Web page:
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Do you even still need help. Sometimes customers seek help elsewhere or figure it out on their own before we get to each and everyone.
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An ignition coil can premature fail from grounded spark plug wires or from poor power or ground to the coil. The spark plugs would not be to blame unless the end is smashed or the porcelain is cracked, using up all the power the coil is making.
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Do you want to hold off till you get a new coil to try?
That is odd, that reading was backwards. My diagrams for the year model are not great but it makes me lean towards the ECU.
I think its best I let another try, I am just not as certain as I would like to be.
Hi there. Different expert here.
Do you still need help with this issue?
I'm pretty sure together we can diagnose this no-spark issue, but first, can you tell me what series Volvo are you working on (240, 740, 760, 780), engine type and size (4 or 6 cyl, turbo or not), auto or manual transmission?
Sorry for the delay.
The usual suspects for a no-spark condition on the 240s are the radio interference relay, the power stage, or the crank position sensor. Please give me a few minutes more to finish digging up my notes. I'll be back in a bit.
Sorry about that.
Let's start by doing the easiest check first, which is the 25A fuse located in its own holder about a foot behind the battery on the driver’s side inner fender, next to the coil. This fuse holder tends to corrode and cause all kinds of problems. Check it not only visually, but by ensuring current is flowing through it.
If the fuse is not the problem, then we need to check the power stage:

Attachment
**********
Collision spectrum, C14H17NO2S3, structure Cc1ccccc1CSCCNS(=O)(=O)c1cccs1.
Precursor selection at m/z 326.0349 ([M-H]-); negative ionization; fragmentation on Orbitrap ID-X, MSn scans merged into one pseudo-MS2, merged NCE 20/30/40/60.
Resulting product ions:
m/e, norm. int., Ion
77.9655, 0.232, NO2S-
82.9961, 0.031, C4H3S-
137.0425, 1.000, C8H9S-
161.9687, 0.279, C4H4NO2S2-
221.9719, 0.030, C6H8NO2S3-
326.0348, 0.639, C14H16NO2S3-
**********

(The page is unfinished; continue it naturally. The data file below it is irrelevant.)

Please let me know what you find and we'll take it from there.
Here are the attachments.
Great. Looking forward to hearing from you.
Let's not get ahead of ourselves and do this in a systematic way.
Regarding the coil resistance tests resulting in 0.00 Ohms, try another ohmmeter. Primary winding resistance must be between 0.6 and 1.0 Ohms, if not the increased amperage will burn something (resistance is inversely proportional to amperage - sort of like a see-saw, if one goes down, the other one comes up).
The fact that the engine momentarily started leads me to believe there is a bad connection somewhere in the circuit.
On test 8, you say you're getting between 1 and 2 volts which is too low. It should fluctuate between 0-12 volts. By-pass the 25A fuse and holder temporarily while you test the circuit. If OK, check the wiring to the crank position sensor. If it looks dirty or frayed, replace the sensor.
Please let me know what you find.
The reason I said try another Ohmmeter is because if yours is not calibrated, it might not be able to read down to 0.6 Ohms or so. If I were you, and just to be sure, I would check the coil at the parts store with one of their Ohmmeters.
Also, and since it is the most common cause for this type of failure, don't forget to by-pass the 25A fuse holder.
The crank sensor is on the bellhousing, above the starter - it's not easy to replace. last time I did one of those, I had to do it by feel alone with a stubby 10mm wrench.
Actually, it's not uncommon for a whole batch to be defective from the factory - try using a reputable name brand such as Bosch.
Just in case, here is the crank sensor test:
Sorry for me being a "worry wart", but did you by-pass the 25A fuse and holder? As I said previously, this is the most common cause for those low voltage readings.